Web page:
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I'm a big professional football fan and love reading about football. Jerry Kramer's Green Bay Packers diary - which details the 1967 season of the Green Packers, was quite an enjoyable and educational read for me.
For starters, the Green Bay Packers in 1967 were clearly the best team in pro football but were showing signs of aging. This season saw the infamous Ice Bowl against the Dallas Cowboys in the NFL Championship where Jerry Kramer threw the key block to get Bart Starr in for a touchdown, securing a trip to Super Bowl II. And of course this year also saw the Packers win its second straight Super Bowl and the legendary coach Vince Lombari's retirement from the Green Bay Packers.
Kramer's diary is pretty much just that - a retelling of what he went through during the 1967 season. Some things are familiar. Don't let the hyperbole or nostalgia fool you, money WAS a big issue in professional football back even if the contracts were not that large. Kramer talks a lot about money and business issues in his book. Kramer also tells us a bit about what it was like to be a player under Coach Lombardi - who drove the players relentlessly and made them better than they otherwise would have been both as individuals and a team. The players clearly had a love-hate, father-son relationship with the coach. Also, some of the stories about the playboys on the team like Max McGee and Paul Hornung are humorous. In today's NFL it seems the shenanigans of players involve guns and criminality. On this team, it was just booze and chicks, good old boys having fun.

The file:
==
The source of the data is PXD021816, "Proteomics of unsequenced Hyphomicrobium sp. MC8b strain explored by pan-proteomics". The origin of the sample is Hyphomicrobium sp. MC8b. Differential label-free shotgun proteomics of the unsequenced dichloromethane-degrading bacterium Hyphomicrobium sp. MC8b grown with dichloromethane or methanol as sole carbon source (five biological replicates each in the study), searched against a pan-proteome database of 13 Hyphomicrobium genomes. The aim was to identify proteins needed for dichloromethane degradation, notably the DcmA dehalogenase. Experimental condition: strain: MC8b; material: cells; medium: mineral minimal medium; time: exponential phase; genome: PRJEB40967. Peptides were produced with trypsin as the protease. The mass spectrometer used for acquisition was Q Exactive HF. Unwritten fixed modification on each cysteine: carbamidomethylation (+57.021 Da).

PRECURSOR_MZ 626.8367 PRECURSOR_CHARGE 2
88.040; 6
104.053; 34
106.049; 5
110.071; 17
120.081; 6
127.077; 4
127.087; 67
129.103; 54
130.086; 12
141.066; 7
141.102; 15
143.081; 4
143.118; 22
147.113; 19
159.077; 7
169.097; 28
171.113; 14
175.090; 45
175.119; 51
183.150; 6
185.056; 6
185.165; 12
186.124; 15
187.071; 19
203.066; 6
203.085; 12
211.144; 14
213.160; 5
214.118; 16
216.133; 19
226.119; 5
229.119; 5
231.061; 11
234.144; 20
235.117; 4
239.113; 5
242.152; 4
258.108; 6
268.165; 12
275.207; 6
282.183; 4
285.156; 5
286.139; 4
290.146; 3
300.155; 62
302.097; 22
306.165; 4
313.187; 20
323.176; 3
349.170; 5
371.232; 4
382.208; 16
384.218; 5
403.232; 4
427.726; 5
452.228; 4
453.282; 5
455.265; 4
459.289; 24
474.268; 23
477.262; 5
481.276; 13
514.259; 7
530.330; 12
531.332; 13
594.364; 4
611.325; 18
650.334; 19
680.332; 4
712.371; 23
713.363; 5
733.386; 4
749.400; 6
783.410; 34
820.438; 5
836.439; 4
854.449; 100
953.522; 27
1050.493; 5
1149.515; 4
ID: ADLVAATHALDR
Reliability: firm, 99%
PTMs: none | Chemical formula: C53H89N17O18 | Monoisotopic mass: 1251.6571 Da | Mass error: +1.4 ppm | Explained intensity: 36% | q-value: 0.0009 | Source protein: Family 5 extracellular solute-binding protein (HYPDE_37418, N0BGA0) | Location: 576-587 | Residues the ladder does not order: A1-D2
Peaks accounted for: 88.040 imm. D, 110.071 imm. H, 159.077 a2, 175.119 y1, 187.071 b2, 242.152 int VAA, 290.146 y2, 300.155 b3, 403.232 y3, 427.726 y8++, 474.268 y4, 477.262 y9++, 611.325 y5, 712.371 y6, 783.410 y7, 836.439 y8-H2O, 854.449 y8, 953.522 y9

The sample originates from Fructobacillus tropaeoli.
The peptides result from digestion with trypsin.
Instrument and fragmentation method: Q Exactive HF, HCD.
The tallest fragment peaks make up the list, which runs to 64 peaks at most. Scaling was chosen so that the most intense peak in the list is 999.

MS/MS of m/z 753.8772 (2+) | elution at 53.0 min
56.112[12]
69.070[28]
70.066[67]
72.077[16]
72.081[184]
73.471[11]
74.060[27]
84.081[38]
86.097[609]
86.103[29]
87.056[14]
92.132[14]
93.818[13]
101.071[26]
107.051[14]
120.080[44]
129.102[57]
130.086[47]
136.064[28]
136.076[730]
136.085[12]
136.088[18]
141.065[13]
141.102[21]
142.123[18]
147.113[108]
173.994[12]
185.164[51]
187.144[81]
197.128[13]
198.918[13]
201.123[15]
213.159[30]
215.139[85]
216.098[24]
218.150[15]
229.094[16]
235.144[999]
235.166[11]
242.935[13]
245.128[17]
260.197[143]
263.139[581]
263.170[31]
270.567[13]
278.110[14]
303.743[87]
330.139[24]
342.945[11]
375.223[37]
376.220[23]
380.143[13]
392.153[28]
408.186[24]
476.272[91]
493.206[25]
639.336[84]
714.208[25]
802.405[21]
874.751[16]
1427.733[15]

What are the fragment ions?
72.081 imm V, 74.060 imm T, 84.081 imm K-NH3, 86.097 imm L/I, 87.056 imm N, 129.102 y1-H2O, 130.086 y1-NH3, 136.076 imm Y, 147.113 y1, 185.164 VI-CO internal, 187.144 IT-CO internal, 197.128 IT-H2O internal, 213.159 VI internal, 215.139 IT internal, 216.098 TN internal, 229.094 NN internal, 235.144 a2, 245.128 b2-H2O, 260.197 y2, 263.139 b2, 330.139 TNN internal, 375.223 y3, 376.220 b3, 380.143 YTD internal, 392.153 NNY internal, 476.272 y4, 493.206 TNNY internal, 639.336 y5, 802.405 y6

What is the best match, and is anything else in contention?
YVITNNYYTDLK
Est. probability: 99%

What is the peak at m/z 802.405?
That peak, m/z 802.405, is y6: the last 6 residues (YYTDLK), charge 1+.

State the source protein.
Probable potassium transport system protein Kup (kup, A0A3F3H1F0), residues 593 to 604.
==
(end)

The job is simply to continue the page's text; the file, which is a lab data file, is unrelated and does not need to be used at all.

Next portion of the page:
And of course it was interesting to see how Kramer thought of the upcoming opponents - both individuals and teams - as he prepared to face them.Read more ›